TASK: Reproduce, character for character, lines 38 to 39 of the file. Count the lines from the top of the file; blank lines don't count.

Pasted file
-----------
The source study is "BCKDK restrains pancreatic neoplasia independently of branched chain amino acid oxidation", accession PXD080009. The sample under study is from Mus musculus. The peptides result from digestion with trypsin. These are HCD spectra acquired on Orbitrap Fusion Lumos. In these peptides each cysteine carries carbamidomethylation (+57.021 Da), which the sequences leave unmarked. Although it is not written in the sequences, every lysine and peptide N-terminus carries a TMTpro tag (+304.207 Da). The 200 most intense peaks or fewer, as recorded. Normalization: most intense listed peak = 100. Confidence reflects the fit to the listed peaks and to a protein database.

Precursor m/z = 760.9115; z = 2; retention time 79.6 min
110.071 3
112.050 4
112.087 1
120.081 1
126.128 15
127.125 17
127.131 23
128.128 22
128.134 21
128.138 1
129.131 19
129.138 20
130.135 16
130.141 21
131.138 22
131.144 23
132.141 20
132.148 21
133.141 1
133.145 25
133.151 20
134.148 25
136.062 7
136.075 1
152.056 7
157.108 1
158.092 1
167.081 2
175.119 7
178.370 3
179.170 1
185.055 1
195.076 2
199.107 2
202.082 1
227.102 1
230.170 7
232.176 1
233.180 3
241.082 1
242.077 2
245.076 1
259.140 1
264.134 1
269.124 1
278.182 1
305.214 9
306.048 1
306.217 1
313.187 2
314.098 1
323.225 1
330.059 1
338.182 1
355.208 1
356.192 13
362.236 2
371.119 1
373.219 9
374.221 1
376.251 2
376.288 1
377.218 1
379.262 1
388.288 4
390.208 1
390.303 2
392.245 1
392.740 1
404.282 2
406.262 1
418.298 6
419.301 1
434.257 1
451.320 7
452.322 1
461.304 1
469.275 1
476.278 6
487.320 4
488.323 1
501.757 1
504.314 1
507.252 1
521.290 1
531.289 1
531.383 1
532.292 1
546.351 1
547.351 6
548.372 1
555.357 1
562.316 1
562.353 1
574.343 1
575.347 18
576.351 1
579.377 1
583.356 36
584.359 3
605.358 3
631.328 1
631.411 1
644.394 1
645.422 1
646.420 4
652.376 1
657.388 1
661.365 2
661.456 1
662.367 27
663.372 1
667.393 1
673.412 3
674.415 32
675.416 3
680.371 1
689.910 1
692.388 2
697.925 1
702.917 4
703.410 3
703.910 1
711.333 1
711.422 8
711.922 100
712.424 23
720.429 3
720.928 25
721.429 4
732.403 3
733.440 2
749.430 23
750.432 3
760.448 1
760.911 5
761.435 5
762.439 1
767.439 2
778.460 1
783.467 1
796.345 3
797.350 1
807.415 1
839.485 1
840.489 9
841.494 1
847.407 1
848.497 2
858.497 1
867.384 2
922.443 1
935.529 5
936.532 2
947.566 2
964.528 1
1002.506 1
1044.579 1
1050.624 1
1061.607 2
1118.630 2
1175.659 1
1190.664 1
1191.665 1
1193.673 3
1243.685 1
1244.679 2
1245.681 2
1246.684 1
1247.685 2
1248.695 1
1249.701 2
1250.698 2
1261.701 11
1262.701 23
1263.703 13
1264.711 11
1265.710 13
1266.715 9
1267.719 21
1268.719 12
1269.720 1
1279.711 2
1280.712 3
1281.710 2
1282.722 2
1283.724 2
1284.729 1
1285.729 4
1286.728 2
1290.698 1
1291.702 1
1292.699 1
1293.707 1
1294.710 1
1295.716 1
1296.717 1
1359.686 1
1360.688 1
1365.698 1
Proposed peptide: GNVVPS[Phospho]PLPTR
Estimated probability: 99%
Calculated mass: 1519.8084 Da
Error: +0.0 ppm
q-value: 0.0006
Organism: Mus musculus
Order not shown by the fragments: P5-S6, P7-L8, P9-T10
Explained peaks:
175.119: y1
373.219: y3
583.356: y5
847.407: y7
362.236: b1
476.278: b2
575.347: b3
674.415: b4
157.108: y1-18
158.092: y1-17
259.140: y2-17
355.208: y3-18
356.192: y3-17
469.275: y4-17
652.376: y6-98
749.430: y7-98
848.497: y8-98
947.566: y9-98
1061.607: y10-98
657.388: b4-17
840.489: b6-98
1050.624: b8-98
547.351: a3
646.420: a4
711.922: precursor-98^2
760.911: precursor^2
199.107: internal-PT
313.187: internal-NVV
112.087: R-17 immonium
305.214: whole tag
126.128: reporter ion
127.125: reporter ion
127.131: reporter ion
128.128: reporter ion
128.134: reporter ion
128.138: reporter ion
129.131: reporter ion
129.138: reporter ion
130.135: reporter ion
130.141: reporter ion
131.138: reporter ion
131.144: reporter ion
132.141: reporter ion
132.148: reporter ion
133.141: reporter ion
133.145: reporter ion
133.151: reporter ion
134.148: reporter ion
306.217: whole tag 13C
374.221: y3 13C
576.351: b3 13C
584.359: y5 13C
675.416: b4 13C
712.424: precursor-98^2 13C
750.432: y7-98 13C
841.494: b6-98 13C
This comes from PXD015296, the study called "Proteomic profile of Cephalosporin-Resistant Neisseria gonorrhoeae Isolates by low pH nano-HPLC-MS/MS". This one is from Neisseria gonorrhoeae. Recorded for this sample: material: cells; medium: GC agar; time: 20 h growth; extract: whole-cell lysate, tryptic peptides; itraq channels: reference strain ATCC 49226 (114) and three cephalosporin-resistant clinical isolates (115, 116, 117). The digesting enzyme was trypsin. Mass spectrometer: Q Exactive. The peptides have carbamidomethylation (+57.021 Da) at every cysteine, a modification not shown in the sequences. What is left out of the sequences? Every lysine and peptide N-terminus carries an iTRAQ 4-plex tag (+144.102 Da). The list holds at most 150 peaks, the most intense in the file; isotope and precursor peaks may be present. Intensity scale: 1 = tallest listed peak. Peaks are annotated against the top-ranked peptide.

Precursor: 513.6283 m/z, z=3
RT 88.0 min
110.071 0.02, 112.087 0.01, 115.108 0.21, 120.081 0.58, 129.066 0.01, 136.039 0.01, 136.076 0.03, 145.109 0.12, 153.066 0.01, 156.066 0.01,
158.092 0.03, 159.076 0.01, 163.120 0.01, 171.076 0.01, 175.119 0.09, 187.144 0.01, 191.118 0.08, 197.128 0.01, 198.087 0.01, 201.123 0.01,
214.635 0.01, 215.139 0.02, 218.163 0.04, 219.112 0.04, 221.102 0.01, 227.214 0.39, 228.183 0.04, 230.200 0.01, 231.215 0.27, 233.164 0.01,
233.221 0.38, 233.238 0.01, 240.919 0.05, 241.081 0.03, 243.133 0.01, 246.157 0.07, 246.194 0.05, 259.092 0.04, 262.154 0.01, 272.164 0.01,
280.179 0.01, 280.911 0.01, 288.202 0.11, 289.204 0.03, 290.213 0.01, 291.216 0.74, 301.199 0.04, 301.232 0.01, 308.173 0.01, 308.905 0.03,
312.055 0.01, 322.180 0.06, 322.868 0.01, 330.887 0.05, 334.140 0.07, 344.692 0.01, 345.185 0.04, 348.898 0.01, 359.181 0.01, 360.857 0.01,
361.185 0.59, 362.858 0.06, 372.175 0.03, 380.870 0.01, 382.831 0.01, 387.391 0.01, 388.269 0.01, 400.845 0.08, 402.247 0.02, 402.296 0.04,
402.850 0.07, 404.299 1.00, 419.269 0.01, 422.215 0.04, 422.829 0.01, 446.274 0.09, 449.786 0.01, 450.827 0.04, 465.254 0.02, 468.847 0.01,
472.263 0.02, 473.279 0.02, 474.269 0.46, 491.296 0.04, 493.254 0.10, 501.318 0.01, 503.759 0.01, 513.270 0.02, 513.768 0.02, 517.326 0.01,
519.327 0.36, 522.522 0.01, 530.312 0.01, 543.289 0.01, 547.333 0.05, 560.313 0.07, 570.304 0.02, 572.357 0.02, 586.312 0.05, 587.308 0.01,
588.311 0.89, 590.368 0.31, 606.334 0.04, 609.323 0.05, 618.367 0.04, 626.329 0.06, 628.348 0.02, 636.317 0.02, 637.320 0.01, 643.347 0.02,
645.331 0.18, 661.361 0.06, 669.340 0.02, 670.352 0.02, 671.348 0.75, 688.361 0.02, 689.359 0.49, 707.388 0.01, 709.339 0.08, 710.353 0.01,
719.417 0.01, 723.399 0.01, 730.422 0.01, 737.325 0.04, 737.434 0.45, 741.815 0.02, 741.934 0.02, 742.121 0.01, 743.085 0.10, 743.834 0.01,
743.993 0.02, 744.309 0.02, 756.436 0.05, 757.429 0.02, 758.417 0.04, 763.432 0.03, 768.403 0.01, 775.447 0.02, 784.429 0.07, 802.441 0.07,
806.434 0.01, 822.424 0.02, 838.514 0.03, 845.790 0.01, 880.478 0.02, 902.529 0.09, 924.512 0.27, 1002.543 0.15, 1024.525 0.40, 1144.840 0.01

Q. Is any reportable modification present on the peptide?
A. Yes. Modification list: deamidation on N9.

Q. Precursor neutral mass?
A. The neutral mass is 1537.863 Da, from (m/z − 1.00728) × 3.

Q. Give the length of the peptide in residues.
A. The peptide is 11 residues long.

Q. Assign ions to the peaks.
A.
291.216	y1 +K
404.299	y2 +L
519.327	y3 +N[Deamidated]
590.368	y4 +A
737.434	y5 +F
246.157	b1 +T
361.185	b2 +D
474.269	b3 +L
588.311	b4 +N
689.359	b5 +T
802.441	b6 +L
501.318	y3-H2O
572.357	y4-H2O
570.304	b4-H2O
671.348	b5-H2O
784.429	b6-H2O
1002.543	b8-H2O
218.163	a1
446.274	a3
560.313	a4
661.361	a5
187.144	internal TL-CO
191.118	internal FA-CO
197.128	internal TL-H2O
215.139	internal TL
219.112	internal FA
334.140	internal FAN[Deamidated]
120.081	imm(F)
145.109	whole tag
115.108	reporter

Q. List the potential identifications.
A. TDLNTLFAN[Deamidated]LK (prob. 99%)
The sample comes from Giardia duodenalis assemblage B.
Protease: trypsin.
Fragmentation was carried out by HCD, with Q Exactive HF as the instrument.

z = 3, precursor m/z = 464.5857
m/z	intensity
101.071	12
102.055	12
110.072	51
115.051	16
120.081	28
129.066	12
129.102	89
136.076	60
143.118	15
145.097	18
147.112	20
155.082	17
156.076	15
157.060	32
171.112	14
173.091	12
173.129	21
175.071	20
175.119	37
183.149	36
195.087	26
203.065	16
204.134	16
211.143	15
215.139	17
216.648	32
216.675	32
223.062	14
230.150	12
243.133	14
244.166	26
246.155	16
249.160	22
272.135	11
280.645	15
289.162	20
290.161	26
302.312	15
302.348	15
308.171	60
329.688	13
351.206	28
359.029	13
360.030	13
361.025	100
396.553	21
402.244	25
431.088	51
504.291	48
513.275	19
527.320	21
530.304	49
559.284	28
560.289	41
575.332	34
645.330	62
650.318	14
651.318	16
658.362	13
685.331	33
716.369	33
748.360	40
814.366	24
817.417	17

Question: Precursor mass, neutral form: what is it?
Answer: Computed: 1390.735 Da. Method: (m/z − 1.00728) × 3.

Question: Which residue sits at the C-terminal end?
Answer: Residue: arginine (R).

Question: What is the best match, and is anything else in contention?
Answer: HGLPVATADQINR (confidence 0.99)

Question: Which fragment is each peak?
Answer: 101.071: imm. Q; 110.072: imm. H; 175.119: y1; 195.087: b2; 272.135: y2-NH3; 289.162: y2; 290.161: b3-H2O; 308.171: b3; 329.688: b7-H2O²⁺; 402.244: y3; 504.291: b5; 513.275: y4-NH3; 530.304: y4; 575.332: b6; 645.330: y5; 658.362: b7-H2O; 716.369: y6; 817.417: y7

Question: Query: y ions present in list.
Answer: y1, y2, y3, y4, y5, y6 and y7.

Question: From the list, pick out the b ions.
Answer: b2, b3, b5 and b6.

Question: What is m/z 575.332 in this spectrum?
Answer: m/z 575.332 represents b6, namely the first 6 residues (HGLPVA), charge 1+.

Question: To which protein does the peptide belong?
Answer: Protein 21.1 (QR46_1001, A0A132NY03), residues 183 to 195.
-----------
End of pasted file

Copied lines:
227.102 1
230.170 7